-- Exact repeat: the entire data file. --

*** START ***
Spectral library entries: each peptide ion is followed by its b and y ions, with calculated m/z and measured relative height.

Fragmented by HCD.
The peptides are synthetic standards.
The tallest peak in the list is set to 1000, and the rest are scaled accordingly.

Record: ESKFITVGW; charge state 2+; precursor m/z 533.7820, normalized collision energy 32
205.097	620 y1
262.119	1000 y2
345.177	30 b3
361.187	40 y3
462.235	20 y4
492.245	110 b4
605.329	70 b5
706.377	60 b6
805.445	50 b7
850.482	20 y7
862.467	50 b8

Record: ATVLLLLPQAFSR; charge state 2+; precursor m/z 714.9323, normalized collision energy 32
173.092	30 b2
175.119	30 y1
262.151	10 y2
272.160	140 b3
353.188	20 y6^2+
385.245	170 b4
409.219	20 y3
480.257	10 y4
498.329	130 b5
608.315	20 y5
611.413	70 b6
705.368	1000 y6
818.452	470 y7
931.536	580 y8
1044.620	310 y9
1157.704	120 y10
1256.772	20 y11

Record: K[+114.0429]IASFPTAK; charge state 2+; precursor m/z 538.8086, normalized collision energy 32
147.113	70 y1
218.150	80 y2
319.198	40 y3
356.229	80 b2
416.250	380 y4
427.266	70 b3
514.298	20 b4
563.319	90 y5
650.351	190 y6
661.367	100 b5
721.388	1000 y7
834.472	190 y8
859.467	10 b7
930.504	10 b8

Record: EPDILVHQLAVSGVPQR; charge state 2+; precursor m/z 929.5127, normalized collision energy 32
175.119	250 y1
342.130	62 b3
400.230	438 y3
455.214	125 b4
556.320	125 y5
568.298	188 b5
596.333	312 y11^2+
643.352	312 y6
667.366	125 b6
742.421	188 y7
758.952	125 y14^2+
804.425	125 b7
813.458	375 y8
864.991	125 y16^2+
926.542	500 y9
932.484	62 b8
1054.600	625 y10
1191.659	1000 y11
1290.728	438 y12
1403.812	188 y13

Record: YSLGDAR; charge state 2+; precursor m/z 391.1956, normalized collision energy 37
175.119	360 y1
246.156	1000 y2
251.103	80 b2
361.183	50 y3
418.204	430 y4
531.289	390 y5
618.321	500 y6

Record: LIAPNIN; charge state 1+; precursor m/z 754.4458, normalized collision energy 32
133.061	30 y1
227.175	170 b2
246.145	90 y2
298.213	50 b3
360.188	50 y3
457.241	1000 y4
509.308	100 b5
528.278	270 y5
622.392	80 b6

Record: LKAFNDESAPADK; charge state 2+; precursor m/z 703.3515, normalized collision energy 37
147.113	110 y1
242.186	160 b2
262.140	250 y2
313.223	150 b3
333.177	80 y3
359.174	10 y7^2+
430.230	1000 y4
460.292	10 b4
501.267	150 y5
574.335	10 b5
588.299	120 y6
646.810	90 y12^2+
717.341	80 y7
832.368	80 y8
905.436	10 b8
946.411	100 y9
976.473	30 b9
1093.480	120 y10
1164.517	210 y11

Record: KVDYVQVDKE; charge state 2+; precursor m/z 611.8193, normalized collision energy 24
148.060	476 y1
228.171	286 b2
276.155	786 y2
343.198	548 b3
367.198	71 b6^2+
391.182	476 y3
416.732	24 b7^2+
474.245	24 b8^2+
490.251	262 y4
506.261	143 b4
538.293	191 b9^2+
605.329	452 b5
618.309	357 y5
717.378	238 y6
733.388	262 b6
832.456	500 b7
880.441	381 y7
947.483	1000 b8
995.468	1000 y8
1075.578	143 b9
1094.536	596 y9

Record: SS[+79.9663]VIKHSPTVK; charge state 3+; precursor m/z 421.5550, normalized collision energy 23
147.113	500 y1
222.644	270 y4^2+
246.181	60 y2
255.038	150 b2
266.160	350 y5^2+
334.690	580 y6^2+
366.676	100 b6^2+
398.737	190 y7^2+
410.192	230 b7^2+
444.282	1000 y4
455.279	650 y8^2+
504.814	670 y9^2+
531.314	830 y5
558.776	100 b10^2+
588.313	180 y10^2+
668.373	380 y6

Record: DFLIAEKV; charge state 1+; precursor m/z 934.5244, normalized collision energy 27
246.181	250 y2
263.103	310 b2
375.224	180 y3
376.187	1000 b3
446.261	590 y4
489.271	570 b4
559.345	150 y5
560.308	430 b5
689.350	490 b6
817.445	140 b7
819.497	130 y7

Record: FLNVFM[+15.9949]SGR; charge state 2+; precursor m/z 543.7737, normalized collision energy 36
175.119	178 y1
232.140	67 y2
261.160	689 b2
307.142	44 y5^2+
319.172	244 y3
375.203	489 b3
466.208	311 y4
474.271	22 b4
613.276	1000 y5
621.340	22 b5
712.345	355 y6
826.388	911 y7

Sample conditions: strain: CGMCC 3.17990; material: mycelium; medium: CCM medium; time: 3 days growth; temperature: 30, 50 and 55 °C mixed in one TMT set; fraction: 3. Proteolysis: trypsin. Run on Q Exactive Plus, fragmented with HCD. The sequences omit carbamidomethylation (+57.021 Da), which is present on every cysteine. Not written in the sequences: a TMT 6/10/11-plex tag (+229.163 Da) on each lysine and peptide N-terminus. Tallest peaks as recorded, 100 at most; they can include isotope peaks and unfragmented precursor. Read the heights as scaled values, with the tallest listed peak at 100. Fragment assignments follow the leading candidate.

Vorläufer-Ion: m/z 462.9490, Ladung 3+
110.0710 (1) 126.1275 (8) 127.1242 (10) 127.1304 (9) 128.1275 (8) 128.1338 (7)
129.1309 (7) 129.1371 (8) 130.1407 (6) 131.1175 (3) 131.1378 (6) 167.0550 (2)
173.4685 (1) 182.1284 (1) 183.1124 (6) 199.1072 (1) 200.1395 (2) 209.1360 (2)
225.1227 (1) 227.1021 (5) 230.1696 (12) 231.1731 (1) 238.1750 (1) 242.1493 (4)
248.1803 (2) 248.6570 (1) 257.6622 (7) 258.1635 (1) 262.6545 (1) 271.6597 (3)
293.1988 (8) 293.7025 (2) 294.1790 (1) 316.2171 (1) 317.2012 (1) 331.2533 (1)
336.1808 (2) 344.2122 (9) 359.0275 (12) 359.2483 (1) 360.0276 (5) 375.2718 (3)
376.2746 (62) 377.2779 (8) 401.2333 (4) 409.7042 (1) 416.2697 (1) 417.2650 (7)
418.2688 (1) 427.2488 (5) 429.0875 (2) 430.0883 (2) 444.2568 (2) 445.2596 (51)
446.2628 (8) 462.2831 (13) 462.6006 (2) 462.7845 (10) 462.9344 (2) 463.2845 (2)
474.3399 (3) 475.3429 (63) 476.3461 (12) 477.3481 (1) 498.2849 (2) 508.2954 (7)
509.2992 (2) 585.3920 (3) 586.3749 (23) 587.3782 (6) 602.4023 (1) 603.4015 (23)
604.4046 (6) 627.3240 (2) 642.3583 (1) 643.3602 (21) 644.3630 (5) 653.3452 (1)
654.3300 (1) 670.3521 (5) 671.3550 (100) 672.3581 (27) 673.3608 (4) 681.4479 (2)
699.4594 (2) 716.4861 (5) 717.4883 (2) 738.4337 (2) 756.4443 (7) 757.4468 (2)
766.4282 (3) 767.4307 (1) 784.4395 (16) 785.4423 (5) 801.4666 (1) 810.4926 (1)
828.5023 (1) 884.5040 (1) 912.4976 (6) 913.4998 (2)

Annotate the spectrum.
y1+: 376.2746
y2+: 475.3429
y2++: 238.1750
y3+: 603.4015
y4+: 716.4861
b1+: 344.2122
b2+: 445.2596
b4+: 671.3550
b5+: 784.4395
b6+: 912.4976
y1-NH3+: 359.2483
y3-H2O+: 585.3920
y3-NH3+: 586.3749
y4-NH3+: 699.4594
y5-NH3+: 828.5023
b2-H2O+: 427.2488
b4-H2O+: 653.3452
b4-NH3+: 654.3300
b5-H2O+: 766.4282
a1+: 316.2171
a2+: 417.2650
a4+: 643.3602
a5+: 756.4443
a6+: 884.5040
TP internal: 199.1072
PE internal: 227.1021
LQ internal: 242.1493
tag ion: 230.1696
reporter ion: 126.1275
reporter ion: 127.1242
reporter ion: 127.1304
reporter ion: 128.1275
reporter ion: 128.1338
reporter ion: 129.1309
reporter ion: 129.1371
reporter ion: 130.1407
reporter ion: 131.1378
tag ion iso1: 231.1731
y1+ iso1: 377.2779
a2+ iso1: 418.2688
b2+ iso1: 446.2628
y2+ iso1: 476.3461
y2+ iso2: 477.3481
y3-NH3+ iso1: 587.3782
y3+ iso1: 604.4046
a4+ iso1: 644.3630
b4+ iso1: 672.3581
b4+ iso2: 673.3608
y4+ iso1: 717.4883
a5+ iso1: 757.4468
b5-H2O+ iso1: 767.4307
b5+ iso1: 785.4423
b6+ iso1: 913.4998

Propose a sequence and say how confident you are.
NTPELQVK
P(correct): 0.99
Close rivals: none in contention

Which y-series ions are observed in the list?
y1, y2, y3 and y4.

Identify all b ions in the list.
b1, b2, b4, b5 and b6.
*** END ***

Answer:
Spectral library entries: each peptide ion is followed by its b and y ions, with calculated m/z and measured relative height.

Fragmented by HCD.
The peptides are synthetic standards.
The tallest peak in the list is set to 1000, and the rest are scaled accordingly.

Record: ESKFITVGW; charge state 2+; precursor m/z 533.7820, normalized collision energy 32
205.097	620 y1
262.119	1000 y2
345.177	30 b3
361.187	40 y3
462.235	20 y4
492.245	110 b4
605.329	70 b5
706.377	60 b6
805.445	50 b7
850.482	20 y7
862.467	50 b8

Record: ATVLLLLPQAFSR; charge state 2+; precursor m/z 714.9323, normalized collision energy 32
173.092	30 b2
175.119	30 y1
262.151	10 y2
272.160	140 b3
353.188	20 y6^2+
385.245	170 b4
409.219	20 y3
480.257	10 y4
498.329	130 b5
608.315	20 y5
611.413	70 b6
705.368	1000 y6
818.452	470 y7
931.536	580 y8
1044.620	310 y9
1157.704	120 y10
1256.772	20 y11

Record: K[+114.0429]IASFPTAK; charge state 2+; precursor m/z 538.8086, normalized collision energy 32
147.113	70 y1
218.150	80 y2
319.198	40 y3
356.229	80 b2
416.250	380 y4
427.266	70 b3
514.298	20 b4
563.319	90 y5
650.351	190 y6
661.367	100 b5
721.388	1000 y7
834.472	190 y8
859.467	10 b7
930.504	10 b8

Record: EPDILVHQLAVSGVPQR; charge state 2+; precursor m/z 929.5127, normalized collision energy 32
175.119	250 y1
342.130	62 b3
400.230	438 y3
455.214	125 b4
556.320	125 y5
568.298	188 b5
596.333	312 y11^2+
643.352	312 y6
667.366	125 b6
742.421	188 y7
758.952	125 y14^2+
804.425	125 b7
813.458	375 y8
864.991	125 y16^2+
926.542	500 y9
932.484	62 b8
1054.600	625 y10
1191.659	1000 y11
1290.728	438 y12
1403.812	188 y13

Record: YSLGDAR; charge state 2+; precursor m/z 391.1956, normalized collision energy 37
175.119	360 y1
246.156	1000 y2
251.103	80 b2
361.183	50 y3
418.204	430 y4
531.289	390 y5
618.321	500 y6

Record: LIAPNIN; charge state 1+; precursor m/z 754.4458, normalized collision energy 32
133.061	30 y1
227.175	170 b2
246.145	90 y2
298.213	50 b3
360.188	50 y3
457.241	1000 y4
509.308	100 b5
528.278	270 y5
622.392	80 b6

Record: LKAFNDESAPADK; charge state 2+; precursor m/z 703.3515, normalized collision energy 37
147.113	110 y1
242.186	160 b2
262.140	250 y2
313.223	150 b3
333.177	80 y3
359.174	10 y7^2+
430.230	1000 y4
460.292	10 b4
501.267	150 y5
574.335	10 b5
588.299	120 y6
646.810	90 y12^2+
717.341	80 y7
832.368	80 y8
905.436	10 b8
946.411	100 y9
976.473	30 b9
1093.480	120 y10
1164.517	210 y11

Record: KVDYVQVDKE; charge state 2+; precursor m/z 611.8193, normalized collision energy 24
148.060	476 y1
228.171	286 b2
276.155	786 y2
343.198	548 b3
367.198	71 b6^2+
391.182	476 y3
416.732	24 b7^2+
474.245	24 b8^2+
490.251	262 y4
506.261	143 b4
538.293	191 b9^2+
605.329	452 b5
618.309	357 y5
717.378	238 y6
733.388	262 b6
832.456	500 b7
880.441	381 y7
947.483	1000 b8
995.468	1000 y8
1075.578	143 b9
1094.536	596 y9

Record: SS[+79.9663]VIKHSPTVK; charge state 3+; precursor m/z 421.5550, normalized collision energy 23
147.113	500 y1
222.644	270 y4^2+
246.181	60 y2
255.038	150 b2
266.160	350 y5^2+
334.690	580 y6^2+
366.676	100 b6^2+
398.737	190 y7^2+
410.192	230 b7^2+
444.282	1000 y4
455.279	650 y8^2+
504.814	670 y9^2+
531.314	830 y5
558.776	100 b10^2+
588.313	180 y10^2+
668.373	380 y6

Record: DFLIAEKV; charge state 1+; precursor m/z 934.5244, normalized collision energy 27
246.181	250 y2
263.103	310 b2
375.224	180 y3
376.187	1000 b3
446.261	590 y4
489.271	570 b4
559.345	150 y5
560.308	430 b5
689.350	490 b6
817.445	140 b7
819.497	130 y7

Record: FLNVFM[+15.9949]SGR; charge state 2+; precursor m/z 543.7737, normalized collision energy 36
175.119	178 y1
232.140	67 y2
261.160	689 b2
307.142	44 y5^2+
319.172	244 y3
375.203	489 b3
466.208	311 y4
474.271	22 b4
613.276	1000 y5
621.340	22 b5
712.345	355 y6
826.388	911 y7

Sample conditions: strain: CGMCC 3.17990; material: mycelium; medium: CCM medium; time: 3 days growth; temperature: 30, 50 and 55 °C mixed in one TMT set; fraction: 3. Proteolysis: trypsin. Run on Q Exactive Plus, fragmented with HCD. The sequences omit carbamidomethylation (+57.021 Da), which is present on every cysteine. Not written in the sequences: a TMT 6/10/11-plex tag (+229.163 Da) on each lysine and peptide N-terminus. Tallest peaks as recorded, 100 at most; they can include isotope peaks and unfragmented precursor. Read the heights as scaled values, with the tallest listed peak at 100. Fragment assignments follow the leading candidate.

Vorläufer-Ion: m/z 462.9490, Ladung 3+
110.0710 (1) 126.1275 (8) 127.1242 (10) 127.1304 (9) 128.1275 (8) 128.1338 (7)
129.1309 (7) 129.1371 (8) 130.1407 (6) 131.1175 (3) 131.1378 (6) 167.0550 (2)
173.4685 (1) 182.1284 (1) 183.1124 (6) 199.1072 (1) 200.1395 (2) 209.1360 (2)
225.1227 (1) 227.1021 (5) 230.1696 (12) 231.1731 (1) 238.1750 (1) 242.1493 (4)
248.1803 (2) 248.6570 (1) 257.6622 (7) 258.1635 (1) 262.6545 (1) 271.6597 (3)
293.1988 (8) 293.7025 (2) 294.1790 (1) 316.2171 (1) 317.2012 (1) 331.2533 (1)
336.1808 (2) 344.2122 (9) 359.0275 (12) 359.2483 (1) 360.0276 (5) 375.2718 (3)
376.2746 (62) 377.2779 (8) 401.2333 (4) 409.7042 (1) 416.2697 (1) 417.2650 (7)
418.2688 (1) 427.2488 (5) 429.0875 (2) 430.0883 (2) 444.2568 (2) 445.2596 (51)
446.2628 (8) 462.2831 (13) 462.6006 (2) 462.7845 (10) 462.9344 (2) 463.2845 (2)
474.3399 (3) 475.3429 (63) 476.3461 (12) 477.3481 (1) 498.2849 (2) 508.2954 (7)
509.2992 (2) 585.3920 (3) 586.3749 (23) 587.3782 (6) 602.4023 (1) 603.4015 (23)
604.4046 (6) 627.3240 (2) 642.3583 (1) 643.3602 (21) 644.3630 (5) 653.3452 (1)
654.3300 (1) 670.3521 (5) 671.3550 (100) 672.3581 (27) 673.3608 (4) 681.4479 (2)
699.4594 (2) 716.4861 (5) 717.4883 (2) 738.4337 (2) 756.4443 (7) 757.4468 (2)
766.4282 (3) 767.4307 (1) 784.4395 (16) 785.4423 (5) 801.4666 (1) 810.4926 (1)
828.5023 (1) 884.5040 (1) 912.4976 (6) 913.4998 (2)

Annotate the spectrum.
y1+: 376.2746
y2+: 475.3429
y2++: 238.1750
y3+: 603.4015
y4+: 716.4861
b1+: 344.2122
b2+: 445.2596
b4+: 671.3550
b5+: 784.4395
b6+: 912.4976
y1-NH3+: 359.2483
y3-H2O+: 585.3920
y3-NH3+: 586.3749
y4-NH3+: 699.4594
y5-NH3+: 828.5023
b2-H2O+: 427.2488
b4-H2O+: 653.3452
b4-NH3+: 654.3300
b5-H2O+: 766.4282
a1+: 316.2171
a2+: 417.2650
a4+: 643.3602
a5+: 756.4443
a6+: 884.5040
TP internal: 199.1072
PE internal: 227.1021
LQ internal: 242.1493
tag ion: 230.1696
reporter ion: 126.1275
reporter ion: 127.1242
reporter ion: 127.1304
reporter ion: 128.1275
reporter ion: 128.1338
reporter ion: 129.1309
reporter ion: 129.1371
reporter ion: 130.1407
reporter ion: 131.1378
tag ion iso1: 231.1731
y1+ iso1: 377.2779
a2+ iso1: 418.2688
b2+ iso1: 446.2628
y2+ iso1: 476.3461
y2+ iso2: 477.3481
y3-NH3+ iso1: 587.3782
y3+ iso1: 604.4046
a4+ iso1: 644.3630
b4+ iso1: 672.3581
b4+ iso2: 673.3608
y4+ iso1: 717.4883
a5+ iso1: 757.4468
b5-H2O+ iso1: 767.4307
b5+ iso1: 785.4423
b6+ iso1: 913.4998

Propose a sequence and say how confident you are.
NTPELQVK
P(correct): 0.99
Close rivals: none in contention

Which y-series ions are observed in the list?
y1, y2, y3 and y4.

Identify all b ions in the list.
b1, b2, b4, b5 and b6.